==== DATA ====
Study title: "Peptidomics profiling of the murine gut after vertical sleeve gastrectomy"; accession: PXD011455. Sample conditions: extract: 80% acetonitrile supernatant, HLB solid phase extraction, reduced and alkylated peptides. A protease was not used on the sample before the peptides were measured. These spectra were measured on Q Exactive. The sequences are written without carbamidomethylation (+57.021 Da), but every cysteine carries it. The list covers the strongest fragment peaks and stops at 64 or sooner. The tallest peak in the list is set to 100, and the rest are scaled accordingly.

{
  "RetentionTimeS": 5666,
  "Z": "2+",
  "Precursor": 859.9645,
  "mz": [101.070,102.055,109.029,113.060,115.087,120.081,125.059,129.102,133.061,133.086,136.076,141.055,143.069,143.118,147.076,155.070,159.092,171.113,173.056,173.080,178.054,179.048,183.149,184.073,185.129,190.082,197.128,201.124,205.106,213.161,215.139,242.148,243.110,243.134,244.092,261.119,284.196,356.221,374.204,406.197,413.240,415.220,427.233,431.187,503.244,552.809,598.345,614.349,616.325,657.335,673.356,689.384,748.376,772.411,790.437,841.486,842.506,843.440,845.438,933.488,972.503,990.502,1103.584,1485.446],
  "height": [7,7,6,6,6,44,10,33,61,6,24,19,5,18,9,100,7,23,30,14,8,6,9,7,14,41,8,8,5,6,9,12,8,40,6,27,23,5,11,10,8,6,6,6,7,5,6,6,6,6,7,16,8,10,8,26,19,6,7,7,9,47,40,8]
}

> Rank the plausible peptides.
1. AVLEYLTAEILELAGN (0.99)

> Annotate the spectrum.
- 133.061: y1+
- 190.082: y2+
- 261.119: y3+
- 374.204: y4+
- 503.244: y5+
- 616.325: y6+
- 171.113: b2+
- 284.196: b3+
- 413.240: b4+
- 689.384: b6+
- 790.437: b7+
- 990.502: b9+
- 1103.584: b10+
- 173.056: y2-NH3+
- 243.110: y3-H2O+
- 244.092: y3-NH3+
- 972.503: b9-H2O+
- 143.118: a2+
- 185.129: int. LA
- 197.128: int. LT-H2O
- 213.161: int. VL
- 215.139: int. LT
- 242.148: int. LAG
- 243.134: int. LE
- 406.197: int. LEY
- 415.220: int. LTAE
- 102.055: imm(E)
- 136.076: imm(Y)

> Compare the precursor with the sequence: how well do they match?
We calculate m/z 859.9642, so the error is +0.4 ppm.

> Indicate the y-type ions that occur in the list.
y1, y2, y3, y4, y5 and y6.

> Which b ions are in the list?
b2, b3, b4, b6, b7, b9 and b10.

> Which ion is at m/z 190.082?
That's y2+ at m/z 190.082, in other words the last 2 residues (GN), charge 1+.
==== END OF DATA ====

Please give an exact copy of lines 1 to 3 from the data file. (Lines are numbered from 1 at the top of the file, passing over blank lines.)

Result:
Study title: "Peptidomics profiling of the murine gut after vertical sleeve gastrectomy"; accession: PXD011455. Sample conditions: extract: 80% acetonitrile supernatant, HLB solid phase extraction, reduced and alkylated peptides. A protease was not used on the sample before the peptides were measured. These spectra were measured on Q Exactive. The sequences are written without carbamidomethylation (+57.021 Da), but every cysteine carries it. The list covers the strongest fragment peaks and stops at 64 or sooner. The tallest peak in the list is set to 100, and the rest are scaled accordingly.

{
  "RetentionTimeS": 5666,